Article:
The Dallas Morning News
Consider these extra costs when budgeting your startup
It takes money to make money — but when starting up your own business, some of the costs might surprise you. Starting a business requires more than just big investments like buying equipment and paying your staff — smallbusiness owners also face less obvious expenses to keep the business running and help it grow.
1. Business insurance
Business insurance protects you — and all the money and time you invested — against lawsuits and financial liabilities.
The cost of business insurance depends on your coverage, industry and the assets you’re protecting, so your best bet is to call an insurer for an individual quote. Insureon, an insurance company that services small businesses, says that small-business owners pay an average of $741 annually for general liability insurance.
Signing up for general liability insurance protects you from liability claims, negligence and property damage, and lawsuits if one of your employees is injured on the job. You’ll also want to take out property insurance for any property you own, as well as vehicle insurance for business vehicles.
2. Self-employment taxes
Being your own boss has some serious perks — you can delegate tasks however you’d like and guide the trajectory of your business without having to answer to upper management. But you’ll have to pay a little bit extra at tax time for self-employment taxes.
The self-employment tax covers Social Security contributions and payment for Medicare. Normally, employers pay a portion of these contributions for you — but as your own boss, you’ll pay them yourself.
According to the IRS, the self-employment tax is 15.3 percent if you make $127,200 or less. The Social Security portion of the tax is 12.4 percent of your income, and the Medicare portion is 2.9 percent. So if you earn $70,000 per year, you’ll pay $10,710 in self-employment tax. Any net income in excess of $127,200 is taxed at 2.9 percent.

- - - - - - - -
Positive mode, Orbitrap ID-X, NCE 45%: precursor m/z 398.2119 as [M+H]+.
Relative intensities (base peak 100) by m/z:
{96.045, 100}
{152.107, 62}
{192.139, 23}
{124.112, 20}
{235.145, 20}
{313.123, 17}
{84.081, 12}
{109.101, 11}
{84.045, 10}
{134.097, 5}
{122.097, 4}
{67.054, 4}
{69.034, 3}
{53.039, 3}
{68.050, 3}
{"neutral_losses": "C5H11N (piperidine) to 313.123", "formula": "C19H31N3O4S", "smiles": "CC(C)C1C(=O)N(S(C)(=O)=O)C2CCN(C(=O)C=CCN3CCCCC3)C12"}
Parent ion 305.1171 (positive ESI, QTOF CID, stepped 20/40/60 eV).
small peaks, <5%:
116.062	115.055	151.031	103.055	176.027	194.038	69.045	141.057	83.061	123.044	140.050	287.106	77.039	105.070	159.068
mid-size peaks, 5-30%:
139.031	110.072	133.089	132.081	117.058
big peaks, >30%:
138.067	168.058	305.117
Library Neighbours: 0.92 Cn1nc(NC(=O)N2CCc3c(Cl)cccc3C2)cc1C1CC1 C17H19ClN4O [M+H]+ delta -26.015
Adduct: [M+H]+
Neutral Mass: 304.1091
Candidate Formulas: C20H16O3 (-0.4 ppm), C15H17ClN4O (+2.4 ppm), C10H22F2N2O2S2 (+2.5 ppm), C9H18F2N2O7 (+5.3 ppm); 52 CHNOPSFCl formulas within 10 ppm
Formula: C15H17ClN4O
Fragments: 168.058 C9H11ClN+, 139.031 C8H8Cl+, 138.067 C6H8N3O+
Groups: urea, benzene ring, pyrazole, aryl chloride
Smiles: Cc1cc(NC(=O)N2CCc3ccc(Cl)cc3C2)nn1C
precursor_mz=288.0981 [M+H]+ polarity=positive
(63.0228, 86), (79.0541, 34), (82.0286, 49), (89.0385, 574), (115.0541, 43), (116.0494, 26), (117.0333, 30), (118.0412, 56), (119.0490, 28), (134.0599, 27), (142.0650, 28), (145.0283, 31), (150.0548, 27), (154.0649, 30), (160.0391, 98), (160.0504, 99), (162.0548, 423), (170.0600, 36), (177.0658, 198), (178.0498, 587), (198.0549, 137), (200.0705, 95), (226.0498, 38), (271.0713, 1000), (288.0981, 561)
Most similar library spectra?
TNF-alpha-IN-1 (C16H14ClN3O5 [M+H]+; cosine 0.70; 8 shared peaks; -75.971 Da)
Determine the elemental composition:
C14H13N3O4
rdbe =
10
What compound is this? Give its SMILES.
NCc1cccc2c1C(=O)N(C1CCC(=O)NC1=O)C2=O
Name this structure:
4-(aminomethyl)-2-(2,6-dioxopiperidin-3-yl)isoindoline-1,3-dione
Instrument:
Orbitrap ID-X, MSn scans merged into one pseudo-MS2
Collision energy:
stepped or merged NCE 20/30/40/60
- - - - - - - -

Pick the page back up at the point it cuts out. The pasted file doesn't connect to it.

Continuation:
3. Licenses and permits
Setting up your own business can include a fair amount of red tape. And cutting through that red tape comes at a cost since most permits and licenses require a fee.
For example, you might need to pay a license fee to your local government to build or renovate your business property. Depending on your industry, you might also need to file for a local or state business license. Business owners may incur additional costs to set up an LLC or other articles of incorporation if they want to further legally protect their business and assets.
4. Professional fees
“The biggest challenge for entrepreneurs is that most business owners try to be all things in the business — I call it the ‘chief cook and bottle washer,’ ” said Jay DesMarteau, head of small-business banking for TD Bank.
Those smaller tasks can distract you from running your business properly, so it’s smart to seek help when you’re overstretched. You might hire a lawyer, for example, to help you set up your business and visit an accountant or tax professional to keep in good standing with the IRS. Hiring a lawyer generally costs between $100 and $400 an hour, says David Goguen of Lawyers.com. Debt.org listed tax preparers at an average of $229 for itemized tax returns.